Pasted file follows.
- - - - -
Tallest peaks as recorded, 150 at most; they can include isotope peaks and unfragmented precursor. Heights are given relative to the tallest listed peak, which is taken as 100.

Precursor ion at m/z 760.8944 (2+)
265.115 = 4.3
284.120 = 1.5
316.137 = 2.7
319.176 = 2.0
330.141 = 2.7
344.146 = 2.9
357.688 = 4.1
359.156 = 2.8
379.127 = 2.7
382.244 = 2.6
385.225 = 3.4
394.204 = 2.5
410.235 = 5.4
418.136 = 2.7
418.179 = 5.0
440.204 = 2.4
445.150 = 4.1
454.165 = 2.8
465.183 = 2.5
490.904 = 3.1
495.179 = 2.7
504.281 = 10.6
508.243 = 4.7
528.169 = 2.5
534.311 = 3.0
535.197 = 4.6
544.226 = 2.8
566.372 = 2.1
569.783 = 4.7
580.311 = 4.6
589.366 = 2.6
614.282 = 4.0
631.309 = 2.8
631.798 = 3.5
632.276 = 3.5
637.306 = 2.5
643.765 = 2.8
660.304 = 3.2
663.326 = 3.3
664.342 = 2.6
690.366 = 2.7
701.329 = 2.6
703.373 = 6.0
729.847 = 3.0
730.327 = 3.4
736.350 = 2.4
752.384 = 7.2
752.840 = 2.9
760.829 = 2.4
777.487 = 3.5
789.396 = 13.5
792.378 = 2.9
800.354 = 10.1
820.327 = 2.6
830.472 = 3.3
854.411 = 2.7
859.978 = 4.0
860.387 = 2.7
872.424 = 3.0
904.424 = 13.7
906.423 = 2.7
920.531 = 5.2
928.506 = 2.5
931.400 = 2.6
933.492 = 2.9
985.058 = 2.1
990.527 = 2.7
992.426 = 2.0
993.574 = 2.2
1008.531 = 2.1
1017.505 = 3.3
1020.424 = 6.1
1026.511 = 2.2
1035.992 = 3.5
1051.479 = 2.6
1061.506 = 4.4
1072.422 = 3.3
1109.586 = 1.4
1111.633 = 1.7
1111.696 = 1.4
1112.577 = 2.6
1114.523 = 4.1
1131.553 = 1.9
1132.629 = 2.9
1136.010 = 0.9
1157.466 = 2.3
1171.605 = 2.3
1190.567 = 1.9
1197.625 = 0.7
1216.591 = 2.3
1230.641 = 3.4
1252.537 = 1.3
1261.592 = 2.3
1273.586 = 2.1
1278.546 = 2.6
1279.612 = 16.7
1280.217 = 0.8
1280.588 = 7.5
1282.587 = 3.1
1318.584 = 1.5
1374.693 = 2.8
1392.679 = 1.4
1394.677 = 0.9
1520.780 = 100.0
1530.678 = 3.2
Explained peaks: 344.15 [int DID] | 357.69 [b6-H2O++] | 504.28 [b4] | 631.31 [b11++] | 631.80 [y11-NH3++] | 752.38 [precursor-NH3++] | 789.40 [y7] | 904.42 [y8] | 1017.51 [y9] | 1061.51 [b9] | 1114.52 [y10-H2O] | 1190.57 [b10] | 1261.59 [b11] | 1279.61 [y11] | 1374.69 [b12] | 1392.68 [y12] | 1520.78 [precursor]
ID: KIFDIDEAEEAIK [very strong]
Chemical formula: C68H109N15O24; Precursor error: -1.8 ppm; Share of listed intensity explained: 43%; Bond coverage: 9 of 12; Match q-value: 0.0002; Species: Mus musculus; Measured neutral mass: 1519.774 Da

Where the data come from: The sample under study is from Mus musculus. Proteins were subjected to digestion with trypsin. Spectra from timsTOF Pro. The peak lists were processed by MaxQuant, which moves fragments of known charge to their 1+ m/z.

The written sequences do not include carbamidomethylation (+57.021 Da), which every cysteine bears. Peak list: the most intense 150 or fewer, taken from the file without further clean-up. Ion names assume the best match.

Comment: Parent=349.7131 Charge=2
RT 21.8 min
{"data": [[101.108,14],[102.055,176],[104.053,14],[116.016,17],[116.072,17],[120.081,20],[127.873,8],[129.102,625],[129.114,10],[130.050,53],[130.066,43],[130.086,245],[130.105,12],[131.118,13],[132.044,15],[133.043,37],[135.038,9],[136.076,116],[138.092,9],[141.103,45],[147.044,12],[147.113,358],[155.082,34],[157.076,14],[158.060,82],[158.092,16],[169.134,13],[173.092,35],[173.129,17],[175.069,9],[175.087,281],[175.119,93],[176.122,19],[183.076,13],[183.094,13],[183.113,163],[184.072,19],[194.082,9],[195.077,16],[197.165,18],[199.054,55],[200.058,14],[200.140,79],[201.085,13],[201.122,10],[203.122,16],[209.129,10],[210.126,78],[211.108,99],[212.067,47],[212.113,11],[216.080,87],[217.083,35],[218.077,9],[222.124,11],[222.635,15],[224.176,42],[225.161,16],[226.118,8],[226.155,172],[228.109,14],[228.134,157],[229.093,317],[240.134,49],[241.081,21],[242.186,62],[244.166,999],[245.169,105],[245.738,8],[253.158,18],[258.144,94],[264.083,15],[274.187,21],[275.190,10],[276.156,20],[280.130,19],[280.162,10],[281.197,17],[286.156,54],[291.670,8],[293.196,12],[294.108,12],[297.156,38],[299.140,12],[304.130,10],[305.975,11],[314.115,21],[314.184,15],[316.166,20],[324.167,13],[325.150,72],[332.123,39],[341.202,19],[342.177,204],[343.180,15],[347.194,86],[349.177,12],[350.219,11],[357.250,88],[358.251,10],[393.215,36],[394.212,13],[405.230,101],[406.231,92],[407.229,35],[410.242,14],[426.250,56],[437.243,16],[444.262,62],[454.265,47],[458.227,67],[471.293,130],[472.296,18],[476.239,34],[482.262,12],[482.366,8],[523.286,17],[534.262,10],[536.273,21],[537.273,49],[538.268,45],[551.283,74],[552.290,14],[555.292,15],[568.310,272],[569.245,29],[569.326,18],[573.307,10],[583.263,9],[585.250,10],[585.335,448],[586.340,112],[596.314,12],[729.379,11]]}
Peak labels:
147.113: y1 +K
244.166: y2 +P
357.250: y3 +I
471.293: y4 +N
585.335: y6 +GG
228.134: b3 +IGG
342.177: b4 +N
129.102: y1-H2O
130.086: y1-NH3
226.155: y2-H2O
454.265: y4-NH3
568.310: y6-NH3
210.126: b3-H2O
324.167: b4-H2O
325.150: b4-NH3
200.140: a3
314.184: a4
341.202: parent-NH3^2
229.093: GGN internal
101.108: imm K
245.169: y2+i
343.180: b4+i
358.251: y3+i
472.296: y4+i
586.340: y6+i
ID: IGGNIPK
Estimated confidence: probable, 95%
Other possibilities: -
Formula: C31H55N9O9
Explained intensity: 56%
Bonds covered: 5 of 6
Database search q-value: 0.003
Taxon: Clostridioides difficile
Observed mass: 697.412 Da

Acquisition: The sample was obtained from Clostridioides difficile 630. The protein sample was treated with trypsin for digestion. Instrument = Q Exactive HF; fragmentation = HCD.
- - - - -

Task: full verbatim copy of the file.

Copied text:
Tallest peaks as recorded, 150 at most; they can include isotope peaks and unfragmented precursor. Heights are given relative to the tallest listed peak, which is taken as 100.

Precursor ion at m/z 760.8944 (2+)
265.115 = 4.3
284.120 = 1.5
316.137 = 2.7
319.176 = 2.0
330.141 = 2.7
344.146 = 2.9
357.688 = 4.1
359.156 = 2.8
379.127 = 2.7
382.244 = 2.6
385.225 = 3.4
394.204 = 2.5
410.235 = 5.4
418.136 = 2.7
418.179 = 5.0
440.204 = 2.4
445.150 = 4.1
454.165 = 2.8
465.183 = 2.5
490.904 = 3.1
495.179 = 2.7
504.281 = 10.6
508.243 = 4.7
528.169 = 2.5
534.311 = 3.0
535.197 = 4.6
544.226 = 2.8
566.372 = 2.1
569.783 = 4.7
580.311 = 4.6
589.366 = 2.6
614.282 = 4.0
631.309 = 2.8
631.798 = 3.5
632.276 = 3.5
637.306 = 2.5
643.765 = 2.8
660.304 = 3.2
663.326 = 3.3
664.342 = 2.6
690.366 = 2.7
701.329 = 2.6
703.373 = 6.0
729.847 = 3.0
730.327 = 3.4
736.350 = 2.4
752.384 = 7.2
752.840 = 2.9
760.829 = 2.4
777.487 = 3.5
789.396 = 13.5
792.378 = 2.9
800.354 = 10.1
820.327 = 2.6
830.472 = 3.3
854.411 = 2.7
859.978 = 4.0
860.387 = 2.7
872.424 = 3.0
904.424 = 13.7
906.423 = 2.7
920.531 = 5.2
928.506 = 2.5
931.400 = 2.6
933.492 = 2.9
985.058 = 2.1
990.527 = 2.7
992.426 = 2.0
993.574 = 2.2
1008.531 = 2.1
1017.505 = 3.3
1020.424 = 6.1
1026.511 = 2.2
1035.992 = 3.5
1051.479 = 2.6
1061.506 = 4.4
1072.422 = 3.3
1109.586 = 1.4
1111.633 = 1.7
1111.696 = 1.4
1112.577 = 2.6
1114.523 = 4.1
1131.553 = 1.9
1132.629 = 2.9
1136.010 = 0.9
1157.466 = 2.3
1171.605 = 2.3
1190.567 = 1.9
1197.625 = 0.7
1216.591 = 2.3
1230.641 = 3.4
1252.537 = 1.3
1261.592 = 2.3
1273.586 = 2.1
1278.546 = 2.6
1279.612 = 16.7
1280.217 = 0.8
1280.588 = 7.5
1282.587 = 3.1
1318.584 = 1.5
1374.693 = 2.8
1392.679 = 1.4
1394.677 = 0.9
1520.780 = 100.0
1530.678 = 3.2
Explained peaks: 344.15 [int DID] | 357.69 [b6-H2O++] | 504.28 [b4] | 631.31 [b11++] | 631.80 [y11-NH3++] | 752.38 [precursor-NH3++] | 789.40 [y7] | 904.42 [y8] | 1017.51 [y9] | 1061.51 [b9] | 1114.52 [y10-H2O] | 1190.57 [b10] | 1261.59 [b11] | 1279.61 [y11] | 1374.69 [b12] | 1392.68 [y12] | 1520.78 [precursor]
ID: KIFDIDEAEEAIK [very strong]
Chemical formula: C68H109N15O24; Precursor error: -1.8 ppm; Share of listed intensity explained: 43%; Bond coverage: 9 of 12; Match q-value: 0.0002; Species: Mus musculus; Measured neutral mass: 1519.774 Da

Where the data come from: The sample under study is from Mus musculus. Proteins were subjected to digestion with trypsin. Spectra from timsTOF Pro. The peak lists were processed by MaxQuant, which moves fragments of known charge to their 1+ m/z.

The written sequences do not include carbamidomethylation (+57.021 Da), which every cysteine bears. Peak list: the most intense 150 or fewer, taken from the file without further clean-up. Ion names assume the best match.

Comment: Parent=349.7131 Charge=2
RT 21.8 min
{"data": [[101.108,14],[102.055,176],[104.053,14],[116.016,17],[116.072,17],[120.081,20],[127.873,8],[129.102,625],[129.114,10],[130.050,53],[130.066,43],[130.086,245],[130.105,12],[131.118,13],[132.044,15],[133.043,37],[135.038,9],[136.076,116],[138.092,9],[141.103,45],[147.044,12],[147.113,358],[155.082,34],[157.076,14],[158.060,82],[158.092,16],[169.134,13],[173.092,35],[173.129,17],[175.069,9],[175.087,281],[175.119,93],[176.122,19],[183.076,13],[183.094,13],[183.113,163],[184.072,19],[194.082,9],[195.077,16],[197.165,18],[199.054,55],[200.058,14],[200.140,79],[201.085,13],[201.122,10],[203.122,16],[209.129,10],[210.126,78],[211.108,99],[212.067,47],[212.113,11],[216.080,87],[217.083,35],[218.077,9],[222.124,11],[222.635,15],[224.176,42],[225.161,16],[226.118,8],[226.155,172],[228.109,14],[228.134,157],[229.093,317],[240.134,49],[241.081,21],[242.186,62],[244.166,999],[245.169,105],[245.738,8],[253.158,18],[258.144,94],[264.083,15],[274.187,21],[275.190,10],[276.156,20],[280.130,19],[280.162,10],[281.197,17],[286.156,54],[291.670,8],[293.196,12],[294.108,12],[297.156,38],[299.140,12],[304.130,10],[305.975,11],[314.115,21],[314.184,15],[316.166,20],[324.167,13],[325.150,72],[332.123,39],[341.202,19],[342.177,204],[343.180,15],[347.194,86],[349.177,12],[350.219,11],[357.250,88],[358.251,10],[393.215,36],[394.212,13],[405.230,101],[406.231,92],[407.229,35],[410.242,14],[426.250,56],[437.243,16],[444.262,62],[454.265,47],[458.227,67],[471.293,130],[472.296,18],[476.239,34],[482.262,12],[482.366,8],[523.286,17],[534.262,10],[536.273,21],[537.273,49],[538.268,45],[551.283,74],[552.290,14],[555.292,15],[568.310,272],[569.245,29],[569.326,18],[573.307,10],[583.263,9],[585.250,10],[585.335,448],[586.340,112],[596.314,12],[729.379,11]]}
Peak labels:
147.113: y1 +K
244.166: y2 +P
357.250: y3 +I
471.293: y4 +N
585.335: y6 +GG
228.134: b3 +IGG
342.177: b4 +N
129.102: y1-H2O
130.086: y1-NH3
226.155: y2-H2O
454.265: y4-NH3
568.310: y6-NH3
210.126: b3-H2O
324.167: b4-H2O
325.150: b4-NH3
200.140: a3
314.184: a4
341.202: parent-NH3^2
229.093: GGN internal
101.108: imm K
245.169: y2+i
343.180: b4+i
358.251: y3+i
472.296: y4+i
586.340: y6+i
ID: IGGNIPK
Estimated confidence: probable, 95%
Other possibilities: -
Formula: C31H55N9O9
Explained intensity: 56%
Bonds covered: 5 of 6
Database search q-value: 0.003
Taxon: Clostridioides difficile
Observed mass: 697.412 Da

Acquisition: The sample was obtained from Clostridioides difficile 630. The protein sample was treated with trypsin for digestion. Instrument = Q Exactive HF; fragmentation = HCD.